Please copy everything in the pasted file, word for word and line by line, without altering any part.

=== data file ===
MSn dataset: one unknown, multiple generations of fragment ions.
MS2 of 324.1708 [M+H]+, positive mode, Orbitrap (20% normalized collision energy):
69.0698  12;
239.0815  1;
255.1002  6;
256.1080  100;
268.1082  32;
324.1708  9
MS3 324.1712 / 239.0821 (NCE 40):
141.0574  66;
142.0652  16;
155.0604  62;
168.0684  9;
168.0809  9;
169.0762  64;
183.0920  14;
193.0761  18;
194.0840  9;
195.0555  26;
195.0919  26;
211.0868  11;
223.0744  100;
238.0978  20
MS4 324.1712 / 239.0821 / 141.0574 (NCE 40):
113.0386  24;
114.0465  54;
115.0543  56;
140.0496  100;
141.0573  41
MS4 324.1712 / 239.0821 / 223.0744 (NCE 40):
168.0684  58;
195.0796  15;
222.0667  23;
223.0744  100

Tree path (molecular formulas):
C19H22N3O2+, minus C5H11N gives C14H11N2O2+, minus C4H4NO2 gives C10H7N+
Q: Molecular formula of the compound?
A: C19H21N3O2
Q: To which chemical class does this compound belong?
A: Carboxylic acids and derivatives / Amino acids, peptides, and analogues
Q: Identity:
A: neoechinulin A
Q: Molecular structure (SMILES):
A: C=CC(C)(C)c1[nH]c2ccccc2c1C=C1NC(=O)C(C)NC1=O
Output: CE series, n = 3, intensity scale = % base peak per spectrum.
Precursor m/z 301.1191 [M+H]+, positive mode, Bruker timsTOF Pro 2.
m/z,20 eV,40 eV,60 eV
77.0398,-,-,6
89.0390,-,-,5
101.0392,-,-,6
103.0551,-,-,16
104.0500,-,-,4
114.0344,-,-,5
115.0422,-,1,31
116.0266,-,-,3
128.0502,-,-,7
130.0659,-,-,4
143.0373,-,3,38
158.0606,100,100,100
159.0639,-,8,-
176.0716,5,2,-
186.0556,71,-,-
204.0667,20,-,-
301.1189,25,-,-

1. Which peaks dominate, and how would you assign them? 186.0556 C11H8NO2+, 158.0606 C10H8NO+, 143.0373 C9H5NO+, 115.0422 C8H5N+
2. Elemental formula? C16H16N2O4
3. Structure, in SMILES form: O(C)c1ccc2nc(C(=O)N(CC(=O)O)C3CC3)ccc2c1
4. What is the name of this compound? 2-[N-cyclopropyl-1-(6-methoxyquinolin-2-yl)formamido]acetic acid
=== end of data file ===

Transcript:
MSn dataset: one unknown, multiple generations of fragment ions.
MS2 of 324.1708 [M+H]+, positive mode, Orbitrap (20% normalized collision energy):
69.0698  12;
239.0815  1;
255.1002  6;
256.1080  100;
268.1082  32;
324.1708  9
MS3 324.1712 / 239.0821 (NCE 40):
141.0574  66;
142.0652  16;
155.0604  62;
168.0684  9;
168.0809  9;
169.0762  64;
183.0920  14;
193.0761  18;
194.0840  9;
195.0555  26;
195.0919  26;
211.0868  11;
223.0744  100;
238.0978  20
MS4 324.1712 / 239.0821 / 141.0574 (NCE 40):
113.0386  24;
114.0465  54;
115.0543  56;
140.0496  100;
141.0573  41
MS4 324.1712 / 239.0821 / 223.0744 (NCE 40):
168.0684  58;
195.0796  15;
222.0667  23;
223.0744  100

Tree path (molecular formulas):
C19H22N3O2+, minus C5H11N gives C14H11N2O2+, minus C4H4NO2 gives C10H7N+
Q: Molecular formula of the compound?
A: C19H21N3O2
Q: To which chemical class does this compound belong?
A: Carboxylic acids and derivatives / Amino acids, peptides, and analogues
Q: Identity:
A: neoechinulin A
Q: Molecular structure (SMILES):
A: C=CC(C)(C)c1[nH]c2ccccc2c1C=C1NC(=O)C(C)NC1=O
Output: CE series, n = 3, intensity scale = % base peak per spectrum.
Precursor m/z 301.1191 [M+H]+, positive mode, Bruker timsTOF Pro 2.
m/z,20 eV,40 eV,60 eV
77.0398,-,-,6
89.0390,-,-,5
101.0392,-,-,6
103.0551,-,-,16
104.0500,-,-,4
114.0344,-,-,5
115.0422,-,1,31
116.0266,-,-,3
128.0502,-,-,7
130.0659,-,-,4
143.0373,-,3,38
158.0606,100,100,100
159.0639,-,8,-
176.0716,5,2,-
186.0556,71,-,-
204.0667,20,-,-
301.1189,25,-,-

1. Which peaks dominate, and how would you assign them? 186.0556 C11H8NO2+, 158.0606 C10H8NO+, 143.0373 C9H5NO+, 115.0422 C8H5N+
2. Elemental formula? C16H16N2O4
3. Structure, in SMILES form: O(C)c1ccc2nc(C(=O)N(CC(=O)O)C3CC3)ccc2c1
4. What is the name of this compound? 2-[N-cyclopropyl-1-(6-methoxyquinolin-2-yl)formamido]acetic acid